This manuscript reports on a youth-driven health assessment engaging youth of color in identifying community health priorities during the coronavirus disease 2019 (COVID-19) pandemic. Photovoice, a participatory visual ethnographic health assessment strategy, was used to explore the question: What does health or healthiness mean to you and/or your community? Youth captured images that represented their priorities. The photos were discussed using the SHOWed framework and analyzed thematically. Four themes related to community health were identified. Additionally, youth captured their narrative of COVID-19 as “a revealing force that highlights systemic inequities, driving individuals and communities to both cultivate their resilience and take healthcare into their own hands in response to government and policy level failures.
Association of social determinants of health and vaccinations with child mental health during the COVID-19 pandemic in the US.

AUTHOR(S)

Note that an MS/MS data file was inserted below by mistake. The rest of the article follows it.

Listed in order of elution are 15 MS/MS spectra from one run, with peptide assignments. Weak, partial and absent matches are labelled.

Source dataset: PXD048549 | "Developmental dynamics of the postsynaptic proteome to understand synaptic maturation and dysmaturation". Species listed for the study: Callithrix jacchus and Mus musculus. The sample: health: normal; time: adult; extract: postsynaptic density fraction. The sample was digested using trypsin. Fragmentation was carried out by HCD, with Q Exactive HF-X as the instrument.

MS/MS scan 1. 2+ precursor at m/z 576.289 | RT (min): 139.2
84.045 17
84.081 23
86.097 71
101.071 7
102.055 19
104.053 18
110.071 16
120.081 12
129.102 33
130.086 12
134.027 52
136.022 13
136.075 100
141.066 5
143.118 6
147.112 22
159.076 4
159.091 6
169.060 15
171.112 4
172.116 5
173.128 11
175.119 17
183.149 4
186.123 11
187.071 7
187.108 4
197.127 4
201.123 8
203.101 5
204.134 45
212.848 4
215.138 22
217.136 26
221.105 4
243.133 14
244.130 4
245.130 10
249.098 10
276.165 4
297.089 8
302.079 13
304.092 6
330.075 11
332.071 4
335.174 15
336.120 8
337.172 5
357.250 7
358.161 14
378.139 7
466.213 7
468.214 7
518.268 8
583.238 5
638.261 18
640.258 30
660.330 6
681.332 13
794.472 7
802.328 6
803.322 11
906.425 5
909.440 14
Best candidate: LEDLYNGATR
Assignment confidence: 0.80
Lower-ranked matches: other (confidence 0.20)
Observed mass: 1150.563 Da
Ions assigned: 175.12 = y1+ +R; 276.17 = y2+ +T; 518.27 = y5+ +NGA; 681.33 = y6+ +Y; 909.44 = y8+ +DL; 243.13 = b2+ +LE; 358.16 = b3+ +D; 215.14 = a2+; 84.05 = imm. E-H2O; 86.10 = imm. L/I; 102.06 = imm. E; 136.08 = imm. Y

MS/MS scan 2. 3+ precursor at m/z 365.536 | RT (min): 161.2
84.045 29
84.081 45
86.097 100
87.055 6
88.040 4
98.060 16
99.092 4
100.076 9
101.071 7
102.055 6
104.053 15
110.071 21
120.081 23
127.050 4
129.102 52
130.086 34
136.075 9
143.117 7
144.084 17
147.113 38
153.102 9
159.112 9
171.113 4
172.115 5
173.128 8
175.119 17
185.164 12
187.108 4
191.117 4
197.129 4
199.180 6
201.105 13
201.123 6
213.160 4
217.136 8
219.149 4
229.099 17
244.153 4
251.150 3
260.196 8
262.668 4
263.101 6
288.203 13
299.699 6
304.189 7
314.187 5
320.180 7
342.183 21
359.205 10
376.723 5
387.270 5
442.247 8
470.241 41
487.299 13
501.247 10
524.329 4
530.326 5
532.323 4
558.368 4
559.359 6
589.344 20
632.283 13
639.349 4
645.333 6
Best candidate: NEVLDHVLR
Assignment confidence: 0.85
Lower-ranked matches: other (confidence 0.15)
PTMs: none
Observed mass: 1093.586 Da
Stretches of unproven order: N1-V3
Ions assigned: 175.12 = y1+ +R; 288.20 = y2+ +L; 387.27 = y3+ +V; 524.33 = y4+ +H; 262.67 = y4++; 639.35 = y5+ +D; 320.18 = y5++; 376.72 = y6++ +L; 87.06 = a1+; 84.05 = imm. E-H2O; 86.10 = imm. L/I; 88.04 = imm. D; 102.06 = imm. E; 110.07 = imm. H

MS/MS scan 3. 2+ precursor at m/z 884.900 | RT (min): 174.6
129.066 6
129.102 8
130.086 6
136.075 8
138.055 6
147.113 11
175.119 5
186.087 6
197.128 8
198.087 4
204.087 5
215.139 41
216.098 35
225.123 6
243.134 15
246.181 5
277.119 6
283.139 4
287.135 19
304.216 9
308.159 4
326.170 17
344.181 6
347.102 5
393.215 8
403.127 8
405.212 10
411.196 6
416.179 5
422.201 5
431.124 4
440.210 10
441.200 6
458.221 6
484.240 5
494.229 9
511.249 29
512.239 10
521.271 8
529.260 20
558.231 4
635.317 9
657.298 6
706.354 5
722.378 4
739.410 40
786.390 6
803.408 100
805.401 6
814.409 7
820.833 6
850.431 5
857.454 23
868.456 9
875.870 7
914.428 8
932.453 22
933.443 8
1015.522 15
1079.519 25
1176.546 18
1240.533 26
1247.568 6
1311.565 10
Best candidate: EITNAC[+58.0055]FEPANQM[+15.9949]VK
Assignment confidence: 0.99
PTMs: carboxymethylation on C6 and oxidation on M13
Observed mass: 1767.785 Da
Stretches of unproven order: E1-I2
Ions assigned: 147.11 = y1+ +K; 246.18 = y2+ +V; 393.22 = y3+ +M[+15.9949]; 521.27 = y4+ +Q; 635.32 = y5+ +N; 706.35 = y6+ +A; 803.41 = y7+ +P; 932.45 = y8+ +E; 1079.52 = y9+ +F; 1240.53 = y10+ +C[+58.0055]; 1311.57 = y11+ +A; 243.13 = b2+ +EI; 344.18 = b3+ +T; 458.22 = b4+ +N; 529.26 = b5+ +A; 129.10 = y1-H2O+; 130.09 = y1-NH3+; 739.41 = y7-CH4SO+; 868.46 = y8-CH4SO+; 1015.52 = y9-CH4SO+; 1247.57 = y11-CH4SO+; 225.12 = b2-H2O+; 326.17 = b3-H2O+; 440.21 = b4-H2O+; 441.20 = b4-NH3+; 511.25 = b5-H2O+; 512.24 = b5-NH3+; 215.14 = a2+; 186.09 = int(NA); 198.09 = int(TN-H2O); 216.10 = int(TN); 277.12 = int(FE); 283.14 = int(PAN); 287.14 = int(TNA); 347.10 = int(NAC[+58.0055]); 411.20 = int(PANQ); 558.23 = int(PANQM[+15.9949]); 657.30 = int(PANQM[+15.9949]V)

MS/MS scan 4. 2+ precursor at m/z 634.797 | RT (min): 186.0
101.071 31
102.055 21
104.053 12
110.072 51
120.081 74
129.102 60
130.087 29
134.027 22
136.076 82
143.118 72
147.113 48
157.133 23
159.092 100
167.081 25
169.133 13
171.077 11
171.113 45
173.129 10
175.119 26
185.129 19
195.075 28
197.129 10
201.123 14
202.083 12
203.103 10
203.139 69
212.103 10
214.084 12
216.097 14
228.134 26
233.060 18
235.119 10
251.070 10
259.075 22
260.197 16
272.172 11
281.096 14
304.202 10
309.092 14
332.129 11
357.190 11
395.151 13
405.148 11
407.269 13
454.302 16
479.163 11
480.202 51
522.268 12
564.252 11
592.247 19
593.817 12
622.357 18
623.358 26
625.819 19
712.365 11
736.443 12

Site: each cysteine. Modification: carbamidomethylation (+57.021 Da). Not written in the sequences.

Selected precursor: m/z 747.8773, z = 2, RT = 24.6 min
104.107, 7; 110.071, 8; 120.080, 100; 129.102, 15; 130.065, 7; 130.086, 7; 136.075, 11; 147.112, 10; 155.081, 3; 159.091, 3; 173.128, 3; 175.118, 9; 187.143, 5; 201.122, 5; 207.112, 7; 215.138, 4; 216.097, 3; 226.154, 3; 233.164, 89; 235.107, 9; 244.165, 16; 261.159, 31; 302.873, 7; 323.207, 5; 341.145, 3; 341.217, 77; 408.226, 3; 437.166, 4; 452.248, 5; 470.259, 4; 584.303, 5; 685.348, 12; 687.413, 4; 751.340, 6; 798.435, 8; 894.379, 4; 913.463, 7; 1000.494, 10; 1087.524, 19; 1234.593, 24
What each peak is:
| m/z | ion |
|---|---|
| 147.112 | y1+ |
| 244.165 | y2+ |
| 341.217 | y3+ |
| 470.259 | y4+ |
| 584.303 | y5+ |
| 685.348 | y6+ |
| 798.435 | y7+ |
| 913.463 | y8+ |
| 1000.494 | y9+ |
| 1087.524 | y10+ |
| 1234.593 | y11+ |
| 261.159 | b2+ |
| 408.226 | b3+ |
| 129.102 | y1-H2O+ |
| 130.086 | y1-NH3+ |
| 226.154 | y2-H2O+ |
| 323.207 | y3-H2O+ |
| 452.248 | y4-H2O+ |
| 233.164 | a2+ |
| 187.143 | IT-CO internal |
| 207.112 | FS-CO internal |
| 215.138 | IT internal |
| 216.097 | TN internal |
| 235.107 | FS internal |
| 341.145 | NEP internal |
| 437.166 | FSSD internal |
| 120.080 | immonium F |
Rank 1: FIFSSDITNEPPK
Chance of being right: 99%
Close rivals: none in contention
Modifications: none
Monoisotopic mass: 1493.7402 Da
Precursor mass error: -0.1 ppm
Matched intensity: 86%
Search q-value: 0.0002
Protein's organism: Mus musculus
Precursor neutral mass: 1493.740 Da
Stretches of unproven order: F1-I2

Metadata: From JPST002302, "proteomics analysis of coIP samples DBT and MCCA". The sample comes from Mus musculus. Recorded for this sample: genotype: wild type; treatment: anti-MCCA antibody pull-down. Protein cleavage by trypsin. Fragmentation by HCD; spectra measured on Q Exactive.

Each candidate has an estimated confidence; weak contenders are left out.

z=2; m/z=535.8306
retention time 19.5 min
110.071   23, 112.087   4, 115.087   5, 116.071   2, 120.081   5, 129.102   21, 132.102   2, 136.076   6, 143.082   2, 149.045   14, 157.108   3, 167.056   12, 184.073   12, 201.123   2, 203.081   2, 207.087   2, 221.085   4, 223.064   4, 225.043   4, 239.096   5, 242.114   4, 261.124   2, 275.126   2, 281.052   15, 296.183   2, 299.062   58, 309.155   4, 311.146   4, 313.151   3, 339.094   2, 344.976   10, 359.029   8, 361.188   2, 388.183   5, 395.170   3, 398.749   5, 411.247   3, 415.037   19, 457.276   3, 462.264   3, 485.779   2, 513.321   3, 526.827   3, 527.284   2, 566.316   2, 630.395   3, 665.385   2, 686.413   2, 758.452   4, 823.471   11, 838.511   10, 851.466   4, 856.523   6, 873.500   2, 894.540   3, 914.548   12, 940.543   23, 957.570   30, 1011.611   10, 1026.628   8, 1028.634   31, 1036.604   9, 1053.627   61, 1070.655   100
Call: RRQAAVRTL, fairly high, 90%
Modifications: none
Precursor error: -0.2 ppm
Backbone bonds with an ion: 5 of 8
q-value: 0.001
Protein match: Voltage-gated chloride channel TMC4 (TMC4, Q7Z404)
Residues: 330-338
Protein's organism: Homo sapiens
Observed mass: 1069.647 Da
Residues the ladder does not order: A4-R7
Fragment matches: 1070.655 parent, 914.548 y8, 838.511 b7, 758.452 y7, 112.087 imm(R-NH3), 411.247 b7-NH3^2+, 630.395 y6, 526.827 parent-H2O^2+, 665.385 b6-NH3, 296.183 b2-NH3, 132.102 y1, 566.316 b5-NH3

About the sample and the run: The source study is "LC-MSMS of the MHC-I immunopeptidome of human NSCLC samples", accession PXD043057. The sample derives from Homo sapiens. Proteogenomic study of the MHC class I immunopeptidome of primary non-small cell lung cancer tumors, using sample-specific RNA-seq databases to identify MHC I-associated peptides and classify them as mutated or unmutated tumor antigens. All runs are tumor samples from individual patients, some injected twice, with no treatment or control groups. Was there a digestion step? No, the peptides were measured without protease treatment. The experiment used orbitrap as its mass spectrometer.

Yunyu Xiao; Paul Siu-Fai Yip; Jyotishman Pathak (et al.)

Published: April 2022   Journal: JAMA Psychiatry

To what extent are individual and structural social determinants of health (SDoH) and vaccinations associated with child mental health during the COVID-19 pandemic? In this cohort study of 8493 US children, pandemic-related food insecurity, parental unemployment, disrupted mental health treatment, living in neighborhoods with higher shares of adults working full-time, and living in states lagging in vaccination rates were associated with increased trajectories of perceived stress, sadness, and COVID-19–related worry. Associations between SDoH and these mental health outcomes were more common among Asian, Black, and Hispanic children more than White children.